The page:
The film's structure influenced the biographical films Lawrence of Arabia and Mishima: A Life in Four Chapters – which begin with the subject's death and show their life in flashbacks – as well as Welles's thriller Mr. Arkadin.[141] Rosenbaum sees similarities in the film's plot to Mr. Arkadin, as well as the theme of nostalgia for loss of innocence throughout Welles's career, beginning with Citizen Kane and including The Magnificent Ambersons, Mr. Arkadin and Chimes at Midnight. Rosenbaum also points out how the film influenced Warren Beatty's Reds. The film depicts the life of Jack Reed through the eyes of Louise Bryant, much as Kane's life is seen through the eyes of Thompson and the people who he interviews. Rosenbaum also compared the romantic montage between Reed and Bryant with the breakfast table montage in Citizen Kane.[205]:113–116, 300–302

Akira Kurosawa's Rashomon is often compared to the film due to both having complicated plot structures told by multiple characters in the film. Welles said his initial idea for the film was "Basically, the idea Rashomon used later on,"[7]:53 however Kurosawa had not yet seen the film before making Rashomon in 1950.[206]:78 Nigel Andrews has compared the film's complex plot structure to Rashomon, Last Year at Marienbad, Memento and Magnolia. Andrews also compares Charles Foster Kane to Michael Corleone in The Godfather, Jake LaMotta in Raging Bull and Daniel Plainview in There Will Be Blood for their portrayals of "haunted megalomaniac[s], presiding over the shards of [their] own [lives]."[207]

The films of Paul Thomas Anderson have been compared to it. Variety compared There Will Be Blood to the film[208] and called it "one that rivals Giant and Citizen Kane in our popular lore as origin stories about how we came to be the people we are."[209] The Master has been called "movieland’s only spiritual sequel to Citizen Kane that doesn’t shrivel under the hefty comparison"[210] and the film's loose depiction of L. Ron Hubbard has been compared to Citizen Kane's depiction of Hearst.[211] The Social Network has been compared to the film for its depiction of a media mogul and by the character Erica Albright being similar to Rosebud.[212] The controversy of the Sony hacking before the release of The Interview brought comparisons of Hearst's attempt to suppress the film.[213] The film's plot structure and some specific shots influenced Todd Haynes's Velvet Goldmine.[214] Abbas Kiarostami's The Traveler has been called "the Citizen Kane of the Iranian children’s cinema."[215] The film's use of overlapping dialogue has influenced the films of Robert Altman and Carol Reed.[120]:412 Reed's films Odd Man Out, The Third Man (in which Welles and Cotten appeared) and Outcast of the Islands were also influenced by the film's cinematography.[120]:425

Many directors have listed it as one of the greatest films ever made, including Woody Allen, Michael Apted, Les Blank, Kenneth Branagh, Paul Greengrass, Michel Hazanavicius, Michael Mann, Sam Mendes, Jiri Menzel, Paul Schrader, Martin Scorsese,[216] Denys Arcand, Gillian Armstrong, John Boorman, Roger Corman, Alex Cox, Milos Forman, Norman Jewison, Richard Lester, Richard Linklater, Paul Mazursky, Ronald Neame, Sydney Pollack[217] and Stanley Kubrick.[218] Yasujirō Ozu said it was his favorite non-Japanese film and was impressed by its techniques.[219]:231 François Truffaut said that the film "has inspired more vocations to cinema throughout the world than any other" and recognized its influence in The Barefoot Contessa, Les Mauvaises Rencontres, Lola Montès, and 8 1/2.[220]:279–280 Truffaut's Day for Night pays tribute to the film in a dream sequence depicting a childhood memory of the character played by Truffaut stealing publicity photos from the film.[221] Numerous film directors have cited the film as influential on their own films, including Theo Angelopoulos[222] Luc Besson, the Coen brothers, Francis Ford Coppola, Brian De Palma, John Frankenheimer, Stephen Frears, Sergio Leone, Michael Mann, Ridley Scott, Martin Scorsese, Bryan Singer and Steven Spielberg.[223] Ingmar Bergman disliked the film and called it "a total bore. Above all, the performances are worthless. The amount of respect that movie has is absolutely unbelievable!"[224]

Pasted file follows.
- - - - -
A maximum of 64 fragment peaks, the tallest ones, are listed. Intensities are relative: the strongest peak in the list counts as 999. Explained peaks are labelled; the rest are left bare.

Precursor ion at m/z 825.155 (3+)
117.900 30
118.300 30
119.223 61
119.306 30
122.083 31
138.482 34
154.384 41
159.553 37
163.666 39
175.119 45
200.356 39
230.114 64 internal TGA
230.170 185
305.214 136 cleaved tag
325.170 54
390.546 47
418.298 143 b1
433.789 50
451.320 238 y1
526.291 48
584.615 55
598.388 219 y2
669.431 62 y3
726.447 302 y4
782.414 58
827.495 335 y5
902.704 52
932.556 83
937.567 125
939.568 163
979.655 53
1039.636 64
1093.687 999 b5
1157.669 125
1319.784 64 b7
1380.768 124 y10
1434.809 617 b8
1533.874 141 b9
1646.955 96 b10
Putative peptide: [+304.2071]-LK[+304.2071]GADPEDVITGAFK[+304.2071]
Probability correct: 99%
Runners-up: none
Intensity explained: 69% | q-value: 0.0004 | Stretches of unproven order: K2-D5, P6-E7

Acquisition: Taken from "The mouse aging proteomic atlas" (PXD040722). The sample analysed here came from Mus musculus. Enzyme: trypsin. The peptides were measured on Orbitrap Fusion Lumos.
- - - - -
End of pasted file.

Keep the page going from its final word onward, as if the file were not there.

William Friedkin said that the film influenced him and called it "a veritable quarry for filmmakers, just as Joyce's Ulysses is a quarry for writers."[225]:210 The film has also influenced other art forms. Carlos Fuentes's novel The Death of Artemio Cruz was partially inspired by the film[226] and the rock band The White Stripes paid unauthorized tribute to the film in the song "The Union Forever".[227]

Film memorabilia

In 1982, film director Steven Spielberg bought a "Rosebud" sled for $60,500; it was one of three balsa sleds used in the closing scenes and the only one that was not burned.[228][229] After the Spielberg purchase, it was reported that retiree Arthur Bauer claimed to own another "Rosebud" sled.[230] In early 1942 when Bauer was 12 he won an RKO publicity contest and selected the hardwood sled as his prize.[231] In 1996, Bauer's estate offered the painted pine sled at auction through Christie's.[231] Bauer's son told CBS News that his mother had once wanted to paint the sled and use it as a plant stand, but Bauer told her to "just save it and put it in the closet."[232] The sled was sold to an anonymous bidder for $233,500.[233]

Welles's Oscar for Best Original Screenplay was believed lost until it was rediscovered in 1994. It was withdrawn from a 2007 auction at Sotheby's when bidding failed to reach its estimate of $800,000 to $1.2 million.[234] Owned by the charitable Dax Foundation,[234] it was auctioned for $861,542 in 2011 to an anonymous buyer.[235] Mankiewicz's Oscar was sold at least twice, in 1999 and again in 2012, the latest price being $588,455.[236]

In 1989, Mankiewicz's personal copy of the Citizen Kane script was auctioned at Christie's. The leather-bound volume included the final shooting script and a carbon copy of American that bore handwritten annotations — purportedly made by Hearst's lawyers, who were said to have obtained it in the manner described by Kael in "Raising Kane".[237][238] Estimated to bring $70,000 to $90,000,[239] it sold for a record $231,000.[240]

In 2007, Welles's personal copy of the last revised draft of Citizen Kane before the shooting script was sold at Sotheby's for $97,000.[234] A second draft of the script titled American, marked "Mr. Welles' working copy", was auctioned by Sotheby's in 2014 for $164,692.[241][ah] A collection of 24 pages from a working script found in Welles's personal possessions by his daughter Beatrice Welles was auctioned in 2014 for $15,000.[243]

In 2014 a collection of approximately 235 Citizen Kane stills and production photos that had belonged to Welles was sold at auction for $7,812.[244][245]